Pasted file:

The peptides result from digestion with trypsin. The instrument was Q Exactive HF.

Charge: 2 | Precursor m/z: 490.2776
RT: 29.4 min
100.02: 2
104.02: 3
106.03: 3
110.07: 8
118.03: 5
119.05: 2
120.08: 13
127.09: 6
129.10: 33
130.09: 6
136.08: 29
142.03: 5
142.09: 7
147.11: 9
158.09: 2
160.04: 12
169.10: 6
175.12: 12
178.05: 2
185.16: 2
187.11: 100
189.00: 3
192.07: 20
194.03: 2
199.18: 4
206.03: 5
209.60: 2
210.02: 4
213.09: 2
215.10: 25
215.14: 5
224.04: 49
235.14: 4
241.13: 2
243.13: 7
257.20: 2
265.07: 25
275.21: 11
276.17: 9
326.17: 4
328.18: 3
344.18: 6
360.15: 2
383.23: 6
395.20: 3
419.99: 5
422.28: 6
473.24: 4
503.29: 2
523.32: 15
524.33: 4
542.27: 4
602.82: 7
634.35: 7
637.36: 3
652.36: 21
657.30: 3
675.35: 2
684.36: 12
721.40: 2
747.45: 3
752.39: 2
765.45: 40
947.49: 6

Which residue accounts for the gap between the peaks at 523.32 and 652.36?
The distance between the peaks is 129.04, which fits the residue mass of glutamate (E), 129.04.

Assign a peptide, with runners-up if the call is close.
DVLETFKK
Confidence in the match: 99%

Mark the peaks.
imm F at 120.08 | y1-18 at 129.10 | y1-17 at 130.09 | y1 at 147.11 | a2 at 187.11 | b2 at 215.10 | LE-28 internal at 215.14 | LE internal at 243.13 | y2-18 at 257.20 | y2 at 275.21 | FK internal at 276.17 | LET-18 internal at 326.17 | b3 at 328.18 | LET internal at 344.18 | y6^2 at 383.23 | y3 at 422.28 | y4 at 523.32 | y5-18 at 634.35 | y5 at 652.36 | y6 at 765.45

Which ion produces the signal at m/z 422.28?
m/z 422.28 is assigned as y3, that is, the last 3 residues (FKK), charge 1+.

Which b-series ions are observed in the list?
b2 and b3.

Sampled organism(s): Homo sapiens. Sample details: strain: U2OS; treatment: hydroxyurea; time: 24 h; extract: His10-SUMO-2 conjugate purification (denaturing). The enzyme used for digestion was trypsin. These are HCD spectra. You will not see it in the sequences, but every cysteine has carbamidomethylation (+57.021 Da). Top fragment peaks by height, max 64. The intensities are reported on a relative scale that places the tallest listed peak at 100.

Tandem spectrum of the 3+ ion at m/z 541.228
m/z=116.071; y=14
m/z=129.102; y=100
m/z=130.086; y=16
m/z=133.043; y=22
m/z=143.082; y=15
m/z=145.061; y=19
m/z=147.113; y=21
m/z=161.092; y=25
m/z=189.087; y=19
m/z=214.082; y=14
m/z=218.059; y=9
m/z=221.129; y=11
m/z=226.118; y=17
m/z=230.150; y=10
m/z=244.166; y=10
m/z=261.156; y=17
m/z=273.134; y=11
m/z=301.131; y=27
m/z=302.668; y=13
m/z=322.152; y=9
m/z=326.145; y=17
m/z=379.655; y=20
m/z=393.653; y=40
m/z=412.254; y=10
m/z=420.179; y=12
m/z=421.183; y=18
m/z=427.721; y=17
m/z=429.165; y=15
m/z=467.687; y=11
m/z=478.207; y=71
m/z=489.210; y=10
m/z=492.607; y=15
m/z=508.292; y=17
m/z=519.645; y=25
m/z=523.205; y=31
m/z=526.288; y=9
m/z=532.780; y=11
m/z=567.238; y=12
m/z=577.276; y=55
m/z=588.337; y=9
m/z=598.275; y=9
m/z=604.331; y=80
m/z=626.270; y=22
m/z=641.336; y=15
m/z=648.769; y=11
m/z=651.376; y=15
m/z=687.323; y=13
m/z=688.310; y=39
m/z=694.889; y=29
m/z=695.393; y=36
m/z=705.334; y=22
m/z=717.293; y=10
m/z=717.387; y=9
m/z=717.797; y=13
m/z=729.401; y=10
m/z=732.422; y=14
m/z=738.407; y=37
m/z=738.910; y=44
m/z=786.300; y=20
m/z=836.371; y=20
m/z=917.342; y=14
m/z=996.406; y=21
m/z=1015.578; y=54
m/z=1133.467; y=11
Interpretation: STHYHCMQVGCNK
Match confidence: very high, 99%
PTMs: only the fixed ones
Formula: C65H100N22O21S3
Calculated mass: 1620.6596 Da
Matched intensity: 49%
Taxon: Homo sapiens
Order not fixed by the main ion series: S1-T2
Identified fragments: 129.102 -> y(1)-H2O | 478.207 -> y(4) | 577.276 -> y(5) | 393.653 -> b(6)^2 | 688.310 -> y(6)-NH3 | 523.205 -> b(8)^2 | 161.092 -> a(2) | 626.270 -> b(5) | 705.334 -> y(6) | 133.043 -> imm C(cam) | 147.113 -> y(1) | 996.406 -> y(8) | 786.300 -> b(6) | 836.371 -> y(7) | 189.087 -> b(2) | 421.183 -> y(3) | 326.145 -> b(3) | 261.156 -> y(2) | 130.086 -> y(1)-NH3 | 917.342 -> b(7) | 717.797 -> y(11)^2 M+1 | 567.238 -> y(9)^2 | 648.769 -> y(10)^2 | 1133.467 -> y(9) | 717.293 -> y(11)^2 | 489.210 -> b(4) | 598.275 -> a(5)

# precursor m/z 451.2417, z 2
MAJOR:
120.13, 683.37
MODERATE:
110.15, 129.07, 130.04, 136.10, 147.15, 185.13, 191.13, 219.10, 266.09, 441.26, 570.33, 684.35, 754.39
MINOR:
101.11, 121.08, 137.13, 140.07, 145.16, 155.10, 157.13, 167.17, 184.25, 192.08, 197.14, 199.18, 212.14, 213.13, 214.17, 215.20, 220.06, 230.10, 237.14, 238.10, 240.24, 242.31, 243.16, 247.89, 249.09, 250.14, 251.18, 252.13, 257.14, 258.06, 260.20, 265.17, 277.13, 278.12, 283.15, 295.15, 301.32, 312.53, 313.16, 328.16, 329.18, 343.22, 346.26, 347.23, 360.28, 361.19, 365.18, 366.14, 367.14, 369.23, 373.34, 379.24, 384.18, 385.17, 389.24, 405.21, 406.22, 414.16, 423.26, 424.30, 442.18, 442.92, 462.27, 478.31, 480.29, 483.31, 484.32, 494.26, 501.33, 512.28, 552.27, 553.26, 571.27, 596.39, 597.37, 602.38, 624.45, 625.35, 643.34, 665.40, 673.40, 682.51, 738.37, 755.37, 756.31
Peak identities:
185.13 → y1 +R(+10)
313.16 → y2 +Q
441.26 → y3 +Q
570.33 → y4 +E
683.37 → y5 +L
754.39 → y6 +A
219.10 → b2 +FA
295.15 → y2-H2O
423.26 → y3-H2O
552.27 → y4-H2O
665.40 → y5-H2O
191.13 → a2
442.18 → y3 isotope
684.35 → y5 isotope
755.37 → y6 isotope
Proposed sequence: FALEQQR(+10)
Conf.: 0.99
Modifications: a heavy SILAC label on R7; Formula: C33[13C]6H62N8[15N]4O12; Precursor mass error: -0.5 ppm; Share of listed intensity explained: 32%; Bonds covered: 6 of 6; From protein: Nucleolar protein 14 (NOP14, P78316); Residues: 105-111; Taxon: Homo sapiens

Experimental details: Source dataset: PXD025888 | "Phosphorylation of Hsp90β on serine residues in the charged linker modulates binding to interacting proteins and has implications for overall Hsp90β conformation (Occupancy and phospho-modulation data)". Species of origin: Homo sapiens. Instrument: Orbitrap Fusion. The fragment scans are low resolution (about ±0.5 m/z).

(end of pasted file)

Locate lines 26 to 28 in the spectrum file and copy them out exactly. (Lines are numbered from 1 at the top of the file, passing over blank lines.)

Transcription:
192.07: 20
194.03: 2
199.18: 4